There are several ways to keep children safe, both online and offline. Perhaps the first thing to recognise is that the two things are related. In an article entitled “Adolescents’ experience of offline and online risks: separate and joint propensities”, Anke Görzig states:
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Teacher workload is currently firmly in the spotlight with recent surveys revealing just how strained teachers in the UK are on a daily basis. Time and workload pressures mean that on average, teachers are reported to work over 50 hours per week which is way above the UK average of 37.5 hours. This is causing teachers to have a poor work-life balance as well as increasing concerns for their mental and physical health.
Inertia. It’s the enemy of innovation. “We’ve always done it this way”, people say. Or, “If it ain’t broke, don’t fix it.”
The relationship between parents and teachers is very important, and involves much more than turning up to a parents' evening once or twice a year. Sandy Christenson, of the University of Minnesota, reported studies which found that children from birth to age 18 spend 90% of their time outside of school and that once children start kindergarten they spend 70% of waking hours outside of school time. She concludes that how students use their time and what learning opportunities and supports they receive outside of school highly influence their reading progress and performance in school.
Over 50,000 teachers left the profession before retirement last year, the highest number for more than a decade. In 2016, the NUT called for teacher shortages to be made a priority over ‘politically motivated’ projects such as academies and free schools.
As in any organisation, the biggest single expenditure for schools is on staffing costs. Not only teaching staff, but non-teaching staff as well. Technology can help, although we are not suggesting that the school office staff be replaced by robots.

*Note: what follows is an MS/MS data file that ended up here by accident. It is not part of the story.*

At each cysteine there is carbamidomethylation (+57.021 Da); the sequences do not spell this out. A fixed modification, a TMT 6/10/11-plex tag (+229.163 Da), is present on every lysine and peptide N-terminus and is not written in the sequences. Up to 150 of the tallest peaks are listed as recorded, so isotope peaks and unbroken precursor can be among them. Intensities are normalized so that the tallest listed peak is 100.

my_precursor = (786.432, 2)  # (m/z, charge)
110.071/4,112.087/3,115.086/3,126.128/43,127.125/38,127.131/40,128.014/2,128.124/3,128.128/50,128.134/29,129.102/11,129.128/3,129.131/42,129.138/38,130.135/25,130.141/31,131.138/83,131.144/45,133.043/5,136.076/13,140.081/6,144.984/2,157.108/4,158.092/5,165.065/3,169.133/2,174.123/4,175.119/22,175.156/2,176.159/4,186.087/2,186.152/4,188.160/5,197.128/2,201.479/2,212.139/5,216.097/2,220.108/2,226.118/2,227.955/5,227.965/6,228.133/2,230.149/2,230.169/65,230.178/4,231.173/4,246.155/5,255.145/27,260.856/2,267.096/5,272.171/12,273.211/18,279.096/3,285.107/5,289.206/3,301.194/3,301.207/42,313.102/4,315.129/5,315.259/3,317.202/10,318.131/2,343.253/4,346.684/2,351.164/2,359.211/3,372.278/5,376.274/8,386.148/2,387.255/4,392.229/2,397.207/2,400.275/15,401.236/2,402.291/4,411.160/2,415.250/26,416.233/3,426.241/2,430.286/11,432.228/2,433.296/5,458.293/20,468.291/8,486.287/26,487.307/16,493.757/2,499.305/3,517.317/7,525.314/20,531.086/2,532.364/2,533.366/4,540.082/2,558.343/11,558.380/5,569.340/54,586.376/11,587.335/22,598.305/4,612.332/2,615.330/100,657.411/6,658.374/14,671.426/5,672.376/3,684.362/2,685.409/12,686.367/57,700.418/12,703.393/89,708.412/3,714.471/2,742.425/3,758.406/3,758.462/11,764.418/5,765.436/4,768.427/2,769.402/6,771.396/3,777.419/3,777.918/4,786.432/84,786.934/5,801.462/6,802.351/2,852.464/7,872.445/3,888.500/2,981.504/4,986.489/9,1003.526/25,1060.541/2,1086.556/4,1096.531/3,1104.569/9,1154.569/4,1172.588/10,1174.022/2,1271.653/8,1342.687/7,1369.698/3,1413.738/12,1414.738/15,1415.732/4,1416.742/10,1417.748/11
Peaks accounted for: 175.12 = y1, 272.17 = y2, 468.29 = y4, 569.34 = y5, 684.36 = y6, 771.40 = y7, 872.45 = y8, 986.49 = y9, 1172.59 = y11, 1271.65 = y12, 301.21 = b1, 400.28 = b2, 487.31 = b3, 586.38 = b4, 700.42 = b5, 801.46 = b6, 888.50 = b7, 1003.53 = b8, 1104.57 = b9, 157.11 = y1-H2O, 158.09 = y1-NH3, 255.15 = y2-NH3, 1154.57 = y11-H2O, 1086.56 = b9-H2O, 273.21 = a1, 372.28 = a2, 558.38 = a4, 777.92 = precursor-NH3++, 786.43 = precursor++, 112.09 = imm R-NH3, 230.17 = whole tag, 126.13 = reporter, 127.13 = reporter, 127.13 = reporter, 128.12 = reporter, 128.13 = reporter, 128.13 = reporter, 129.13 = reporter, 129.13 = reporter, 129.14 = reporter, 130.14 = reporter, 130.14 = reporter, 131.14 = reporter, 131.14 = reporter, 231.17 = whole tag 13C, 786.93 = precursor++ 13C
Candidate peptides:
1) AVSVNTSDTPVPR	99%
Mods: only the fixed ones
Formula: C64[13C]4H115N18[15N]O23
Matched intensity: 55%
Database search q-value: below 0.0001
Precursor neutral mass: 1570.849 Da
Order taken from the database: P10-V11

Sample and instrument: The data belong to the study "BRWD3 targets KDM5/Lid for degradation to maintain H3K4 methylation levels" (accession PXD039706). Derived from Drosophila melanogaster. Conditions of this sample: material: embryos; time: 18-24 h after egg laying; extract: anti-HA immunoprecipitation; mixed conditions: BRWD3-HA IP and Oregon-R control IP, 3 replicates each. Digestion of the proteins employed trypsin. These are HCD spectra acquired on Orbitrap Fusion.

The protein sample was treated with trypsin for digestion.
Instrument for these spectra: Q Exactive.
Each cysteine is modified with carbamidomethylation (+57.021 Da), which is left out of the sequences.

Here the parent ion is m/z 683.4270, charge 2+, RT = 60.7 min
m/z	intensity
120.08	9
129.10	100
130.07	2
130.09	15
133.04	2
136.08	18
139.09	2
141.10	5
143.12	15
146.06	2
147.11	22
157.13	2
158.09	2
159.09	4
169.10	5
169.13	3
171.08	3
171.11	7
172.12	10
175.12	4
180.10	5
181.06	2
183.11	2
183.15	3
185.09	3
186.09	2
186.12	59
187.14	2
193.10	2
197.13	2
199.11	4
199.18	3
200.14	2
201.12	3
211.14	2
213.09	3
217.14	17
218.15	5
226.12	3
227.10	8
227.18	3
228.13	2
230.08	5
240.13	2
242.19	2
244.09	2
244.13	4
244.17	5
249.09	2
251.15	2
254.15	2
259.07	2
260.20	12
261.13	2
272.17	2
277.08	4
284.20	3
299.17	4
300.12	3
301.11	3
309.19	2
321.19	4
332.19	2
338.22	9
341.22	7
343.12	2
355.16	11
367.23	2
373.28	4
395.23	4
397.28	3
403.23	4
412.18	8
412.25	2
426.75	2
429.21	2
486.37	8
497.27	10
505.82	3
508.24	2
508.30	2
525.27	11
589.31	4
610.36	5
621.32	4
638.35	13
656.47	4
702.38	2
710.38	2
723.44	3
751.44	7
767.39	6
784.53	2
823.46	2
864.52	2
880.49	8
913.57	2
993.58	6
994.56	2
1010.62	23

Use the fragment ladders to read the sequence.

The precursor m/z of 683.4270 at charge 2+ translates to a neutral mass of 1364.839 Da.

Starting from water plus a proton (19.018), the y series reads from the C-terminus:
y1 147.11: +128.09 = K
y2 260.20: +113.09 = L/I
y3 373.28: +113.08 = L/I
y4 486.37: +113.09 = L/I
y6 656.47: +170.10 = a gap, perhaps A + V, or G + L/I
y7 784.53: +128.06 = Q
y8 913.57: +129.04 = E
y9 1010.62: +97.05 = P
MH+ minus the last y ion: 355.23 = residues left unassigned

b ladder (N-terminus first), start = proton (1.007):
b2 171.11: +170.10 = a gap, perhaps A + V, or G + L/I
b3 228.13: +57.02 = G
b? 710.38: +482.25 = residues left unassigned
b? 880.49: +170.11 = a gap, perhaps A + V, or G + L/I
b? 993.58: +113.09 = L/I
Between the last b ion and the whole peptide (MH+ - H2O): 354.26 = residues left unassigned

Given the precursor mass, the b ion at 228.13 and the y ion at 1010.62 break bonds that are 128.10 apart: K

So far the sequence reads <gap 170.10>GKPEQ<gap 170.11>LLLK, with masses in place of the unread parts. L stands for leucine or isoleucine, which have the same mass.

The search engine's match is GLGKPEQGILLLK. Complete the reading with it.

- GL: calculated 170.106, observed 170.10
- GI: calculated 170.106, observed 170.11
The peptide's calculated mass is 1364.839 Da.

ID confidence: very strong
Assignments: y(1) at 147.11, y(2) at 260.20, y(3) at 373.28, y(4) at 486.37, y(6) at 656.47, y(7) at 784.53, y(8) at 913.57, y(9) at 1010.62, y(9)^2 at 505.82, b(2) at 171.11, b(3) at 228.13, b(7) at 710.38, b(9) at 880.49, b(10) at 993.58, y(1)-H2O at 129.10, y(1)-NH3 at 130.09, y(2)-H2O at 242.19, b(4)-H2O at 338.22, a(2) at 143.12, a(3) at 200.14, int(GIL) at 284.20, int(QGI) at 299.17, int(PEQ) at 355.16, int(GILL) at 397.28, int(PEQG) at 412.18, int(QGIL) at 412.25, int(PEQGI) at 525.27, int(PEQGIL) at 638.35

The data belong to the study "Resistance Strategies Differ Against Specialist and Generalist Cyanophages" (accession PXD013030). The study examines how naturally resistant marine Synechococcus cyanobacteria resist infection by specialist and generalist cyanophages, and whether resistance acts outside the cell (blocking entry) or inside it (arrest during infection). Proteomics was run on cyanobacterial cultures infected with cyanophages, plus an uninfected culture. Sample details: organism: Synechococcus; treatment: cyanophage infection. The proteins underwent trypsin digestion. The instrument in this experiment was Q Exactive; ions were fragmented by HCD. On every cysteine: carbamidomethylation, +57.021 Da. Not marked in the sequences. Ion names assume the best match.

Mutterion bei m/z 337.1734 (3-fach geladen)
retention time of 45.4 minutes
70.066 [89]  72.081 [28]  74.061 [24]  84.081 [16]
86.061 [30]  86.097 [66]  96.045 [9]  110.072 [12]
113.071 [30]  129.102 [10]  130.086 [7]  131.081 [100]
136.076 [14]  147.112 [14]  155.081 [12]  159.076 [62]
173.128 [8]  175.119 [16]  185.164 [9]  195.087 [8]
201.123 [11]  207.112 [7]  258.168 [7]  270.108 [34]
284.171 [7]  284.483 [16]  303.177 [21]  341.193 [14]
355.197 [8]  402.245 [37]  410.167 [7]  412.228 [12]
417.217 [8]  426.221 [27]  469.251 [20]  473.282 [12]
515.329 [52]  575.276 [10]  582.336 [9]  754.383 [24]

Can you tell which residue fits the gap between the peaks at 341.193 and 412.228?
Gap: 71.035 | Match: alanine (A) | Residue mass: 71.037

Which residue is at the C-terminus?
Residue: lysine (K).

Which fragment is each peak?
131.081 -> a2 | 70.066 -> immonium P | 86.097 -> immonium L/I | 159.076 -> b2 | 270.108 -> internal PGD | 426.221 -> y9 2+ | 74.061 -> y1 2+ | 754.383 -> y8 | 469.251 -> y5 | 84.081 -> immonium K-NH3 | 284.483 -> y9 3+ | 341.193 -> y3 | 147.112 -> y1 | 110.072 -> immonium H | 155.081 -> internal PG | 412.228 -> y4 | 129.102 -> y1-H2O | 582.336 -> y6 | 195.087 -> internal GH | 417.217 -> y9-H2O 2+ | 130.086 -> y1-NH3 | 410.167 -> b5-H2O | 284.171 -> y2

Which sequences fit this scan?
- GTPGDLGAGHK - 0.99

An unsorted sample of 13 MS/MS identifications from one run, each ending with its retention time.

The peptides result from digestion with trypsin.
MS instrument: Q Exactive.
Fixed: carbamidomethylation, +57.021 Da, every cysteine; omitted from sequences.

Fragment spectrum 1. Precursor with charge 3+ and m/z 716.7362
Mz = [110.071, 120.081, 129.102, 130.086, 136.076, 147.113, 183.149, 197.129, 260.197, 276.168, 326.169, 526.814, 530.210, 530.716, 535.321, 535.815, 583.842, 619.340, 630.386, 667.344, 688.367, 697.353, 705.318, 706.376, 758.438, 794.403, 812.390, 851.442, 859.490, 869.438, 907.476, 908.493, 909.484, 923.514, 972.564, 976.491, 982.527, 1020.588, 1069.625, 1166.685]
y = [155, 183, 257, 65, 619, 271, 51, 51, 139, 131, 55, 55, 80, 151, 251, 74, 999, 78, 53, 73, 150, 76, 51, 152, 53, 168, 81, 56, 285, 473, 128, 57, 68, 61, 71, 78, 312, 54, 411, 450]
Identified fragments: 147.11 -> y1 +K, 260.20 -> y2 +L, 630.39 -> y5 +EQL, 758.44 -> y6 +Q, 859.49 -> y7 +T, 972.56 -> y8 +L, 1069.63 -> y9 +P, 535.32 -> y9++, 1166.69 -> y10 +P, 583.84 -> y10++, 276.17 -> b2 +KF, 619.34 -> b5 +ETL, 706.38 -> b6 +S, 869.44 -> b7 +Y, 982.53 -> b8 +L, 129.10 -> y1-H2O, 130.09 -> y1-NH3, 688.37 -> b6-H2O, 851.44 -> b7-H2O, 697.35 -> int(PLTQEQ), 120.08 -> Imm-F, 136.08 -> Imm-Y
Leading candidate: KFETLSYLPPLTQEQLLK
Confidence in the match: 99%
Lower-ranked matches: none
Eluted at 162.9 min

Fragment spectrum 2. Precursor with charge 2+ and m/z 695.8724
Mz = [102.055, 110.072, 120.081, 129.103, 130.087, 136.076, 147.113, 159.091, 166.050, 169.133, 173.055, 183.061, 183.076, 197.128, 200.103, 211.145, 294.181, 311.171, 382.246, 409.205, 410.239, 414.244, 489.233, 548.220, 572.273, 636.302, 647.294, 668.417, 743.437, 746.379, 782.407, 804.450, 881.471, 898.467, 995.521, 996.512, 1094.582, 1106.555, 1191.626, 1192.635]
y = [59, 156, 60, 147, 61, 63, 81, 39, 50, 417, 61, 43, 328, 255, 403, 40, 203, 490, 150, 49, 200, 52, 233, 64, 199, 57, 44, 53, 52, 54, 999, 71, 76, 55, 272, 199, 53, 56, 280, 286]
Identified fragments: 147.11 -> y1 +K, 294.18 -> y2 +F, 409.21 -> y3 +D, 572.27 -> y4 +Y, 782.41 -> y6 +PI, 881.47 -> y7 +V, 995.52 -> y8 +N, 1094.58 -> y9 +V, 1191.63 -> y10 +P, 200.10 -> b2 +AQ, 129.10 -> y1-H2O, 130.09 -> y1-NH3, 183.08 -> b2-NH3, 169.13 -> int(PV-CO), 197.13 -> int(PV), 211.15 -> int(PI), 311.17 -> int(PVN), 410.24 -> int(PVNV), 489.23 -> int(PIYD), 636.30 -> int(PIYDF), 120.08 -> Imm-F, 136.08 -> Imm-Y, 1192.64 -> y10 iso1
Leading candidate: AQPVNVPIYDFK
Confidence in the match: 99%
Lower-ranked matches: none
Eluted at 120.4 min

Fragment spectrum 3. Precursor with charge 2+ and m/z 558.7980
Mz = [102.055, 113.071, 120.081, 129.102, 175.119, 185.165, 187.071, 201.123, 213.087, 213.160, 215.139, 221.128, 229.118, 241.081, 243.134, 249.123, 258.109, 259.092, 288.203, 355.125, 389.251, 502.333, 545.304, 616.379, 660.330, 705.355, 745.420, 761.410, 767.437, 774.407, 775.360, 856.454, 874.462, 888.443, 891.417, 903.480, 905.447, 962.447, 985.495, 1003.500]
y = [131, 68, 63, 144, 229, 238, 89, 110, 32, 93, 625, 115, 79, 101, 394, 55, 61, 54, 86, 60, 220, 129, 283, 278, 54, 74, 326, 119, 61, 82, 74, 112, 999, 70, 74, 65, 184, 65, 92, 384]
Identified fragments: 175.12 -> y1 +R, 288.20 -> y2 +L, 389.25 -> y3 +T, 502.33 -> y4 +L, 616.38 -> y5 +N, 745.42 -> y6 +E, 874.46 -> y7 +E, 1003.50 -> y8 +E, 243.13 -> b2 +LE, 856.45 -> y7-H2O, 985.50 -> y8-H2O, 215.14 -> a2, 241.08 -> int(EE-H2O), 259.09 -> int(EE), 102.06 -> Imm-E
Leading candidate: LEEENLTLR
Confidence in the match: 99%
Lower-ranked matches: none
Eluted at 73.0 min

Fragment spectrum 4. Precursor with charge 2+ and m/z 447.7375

How do you encourage kids to become more responsible? By giving them some responsibilities. This consideration is one of the reasons that some schools have ‘digital champions’ — youngsters who are able to help teachers out when technology problems arise.
David (not his real name) was slumped forward on his desk. To all intents and purposes, he looked like he’d fallen asleep or, worse, passed out.
Taking Steps to Reduce Teacher Workloads
Earlier this year, Ofsted committed to reducing unnecessary workloads with their involvement in Teacher Workload Review Groups. The groups’ recommendations for school leaders, teachers, the DfE and Ofsted aim to find a balance between what is best for pupils while being manageable for teachers.
This is promising news for teachers, however stress and pressure within the profession continues to increase. The DfE found the average primary school teacher works 55 hours per week, including nearly 19 hours working in the evening and weekends. Secondary teachers work 53 hours on average, with 16 hours spent on work outside of working hours, so when should you push back and how do you find a work-life balance?